NHTSA Aims to End Auto Accident Deaths Within 30 Years

Several federal transportation agencies have joined together to initiate a 30-year plan, which aims to end all traffic fatalities through the use of evolving technology, roadway design strategies, and by supplying funding to organizations developing lifesaving programs. 

The U.S. Department of Transportation’s National Highway Traffic Safety Administration (NHTSA) announced the Road to Zero Coalition initiative on October 5, which will attempt to completely eliminate roadway fatalities by focusing specifically on infrastructure design, vehicle technology, speed enforcement, and operator behavioral safety.

The Road to Zero Coalition was initiated by the NHTSA in conjunction with the Federal Highway Administration (FHWA), National Safety Council (NSC) and the Federal Motor Carrier Safety Administration (FMCSA). The agencies have collaborated to prevent roadway deaths, and have pledged to issue $1 million in grant money annually for the next three years to organizations working on lifesaving programs.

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Understanding that the total elimination of all roadway fatalities is an extremely challenging task, the agencies will focus their initial efforts on promoting proven life-saving strategies by improving seat belt use through enforcement, installing rumble strips in known hazardous veering off sections of highways, improving commercial truck safety, and running behavior change campaigns to educate and alert the public.

Long term approach strategies to eliminate roadway fatalities will include the development of new evidence-based strategies and systematic approaches that eliminate the risks that cause many fatal highway collisions.

The agencies plan to develop strategies similar to those used in the Swedish 1997 “Vision Zero” plan, which is based on the principal that all traffic fatalities are preventable and can be stopped through the use of strategic design and development of safer infrastructure.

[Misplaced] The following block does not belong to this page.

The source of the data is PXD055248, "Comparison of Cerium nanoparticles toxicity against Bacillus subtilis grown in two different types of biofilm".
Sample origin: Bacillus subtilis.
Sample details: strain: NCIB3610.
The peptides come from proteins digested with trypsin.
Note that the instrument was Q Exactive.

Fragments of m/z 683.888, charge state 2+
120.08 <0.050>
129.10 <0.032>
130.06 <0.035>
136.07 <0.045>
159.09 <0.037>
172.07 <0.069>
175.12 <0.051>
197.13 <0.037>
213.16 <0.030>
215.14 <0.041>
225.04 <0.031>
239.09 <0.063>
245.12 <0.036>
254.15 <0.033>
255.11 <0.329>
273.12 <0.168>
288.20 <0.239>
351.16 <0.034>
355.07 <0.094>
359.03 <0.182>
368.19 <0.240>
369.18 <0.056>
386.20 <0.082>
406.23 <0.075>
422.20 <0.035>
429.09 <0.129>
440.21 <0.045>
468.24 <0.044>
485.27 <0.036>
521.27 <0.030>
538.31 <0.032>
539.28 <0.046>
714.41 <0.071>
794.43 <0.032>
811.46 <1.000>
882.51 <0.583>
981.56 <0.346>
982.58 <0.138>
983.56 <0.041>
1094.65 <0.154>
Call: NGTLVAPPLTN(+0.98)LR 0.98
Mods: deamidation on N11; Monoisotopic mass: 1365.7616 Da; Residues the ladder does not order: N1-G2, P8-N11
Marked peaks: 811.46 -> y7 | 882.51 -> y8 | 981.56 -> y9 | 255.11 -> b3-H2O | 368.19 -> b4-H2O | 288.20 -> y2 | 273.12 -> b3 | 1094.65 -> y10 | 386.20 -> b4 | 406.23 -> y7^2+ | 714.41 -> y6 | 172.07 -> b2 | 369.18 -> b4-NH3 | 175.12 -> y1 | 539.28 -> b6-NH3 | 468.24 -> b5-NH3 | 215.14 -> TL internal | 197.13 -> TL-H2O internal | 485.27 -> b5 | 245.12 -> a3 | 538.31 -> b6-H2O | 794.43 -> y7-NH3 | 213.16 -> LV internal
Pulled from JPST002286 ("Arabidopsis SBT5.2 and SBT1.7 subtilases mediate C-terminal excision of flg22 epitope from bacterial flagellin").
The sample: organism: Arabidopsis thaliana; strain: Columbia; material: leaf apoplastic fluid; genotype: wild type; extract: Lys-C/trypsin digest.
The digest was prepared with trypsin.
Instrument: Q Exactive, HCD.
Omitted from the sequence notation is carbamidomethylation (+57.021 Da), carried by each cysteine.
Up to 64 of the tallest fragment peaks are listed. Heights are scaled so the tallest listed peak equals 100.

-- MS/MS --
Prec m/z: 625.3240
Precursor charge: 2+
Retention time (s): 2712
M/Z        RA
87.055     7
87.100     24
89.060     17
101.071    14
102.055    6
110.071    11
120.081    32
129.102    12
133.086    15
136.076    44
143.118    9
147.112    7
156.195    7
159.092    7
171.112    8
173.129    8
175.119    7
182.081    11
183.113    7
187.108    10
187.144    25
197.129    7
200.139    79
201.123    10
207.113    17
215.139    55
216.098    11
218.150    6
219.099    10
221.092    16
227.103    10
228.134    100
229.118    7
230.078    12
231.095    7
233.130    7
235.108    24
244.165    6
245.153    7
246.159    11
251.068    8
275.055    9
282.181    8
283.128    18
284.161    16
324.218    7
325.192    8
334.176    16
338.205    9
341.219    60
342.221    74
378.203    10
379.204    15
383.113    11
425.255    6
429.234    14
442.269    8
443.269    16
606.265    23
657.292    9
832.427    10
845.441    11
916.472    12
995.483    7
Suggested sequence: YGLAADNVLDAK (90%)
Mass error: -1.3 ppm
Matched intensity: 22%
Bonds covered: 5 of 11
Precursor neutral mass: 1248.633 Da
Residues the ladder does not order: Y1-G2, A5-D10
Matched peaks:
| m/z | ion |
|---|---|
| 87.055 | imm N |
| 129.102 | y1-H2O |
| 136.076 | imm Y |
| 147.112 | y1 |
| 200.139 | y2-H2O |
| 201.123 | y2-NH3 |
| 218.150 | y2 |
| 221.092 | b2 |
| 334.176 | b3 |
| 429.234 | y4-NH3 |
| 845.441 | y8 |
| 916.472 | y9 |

“The ‘4Es’ – Education, Engineering, Enforcement and Emergency Medical Services – provide a reliable roadmap for driving down fatalities. Coupled with new technologies and innovative approaches to mobility, we may now hold the keys that get us to zero,” Deborah A.P. Hersman, president and CEO of the National Safety Council, said in the press release. “The Road to Zero Coalition affirms that it will take ALL of us working together in new ways to eliminate preventable deaths.”

Another major part of the Road to Zero Coalition will be to encourage the development and perfecting of vehicle based safety technologies, so that inevitable human mistakes do not result in fatalities. Through funding of organizations creating these technologies, the agency can encourage both developers and the industry to incorporate safety based technologies in vehicles.

The Road to Zero Coalition was announced just after preliminary estimates for the first half of 2016 were released this month, indicating a significant increase in traffic fatalities. According to the NHTSA, fatality rates appear to have increased about 10.4 percent within the first six months of 2016 when compared to the first half of 2015.

An uptick in fatalities in 2016 would mean the nation is on a negative pathway of decreasing traffic fatalities, since the NHTSA considered 2015 a horrific year in traffic related fatalities, recording the highest number of deaths since 1996.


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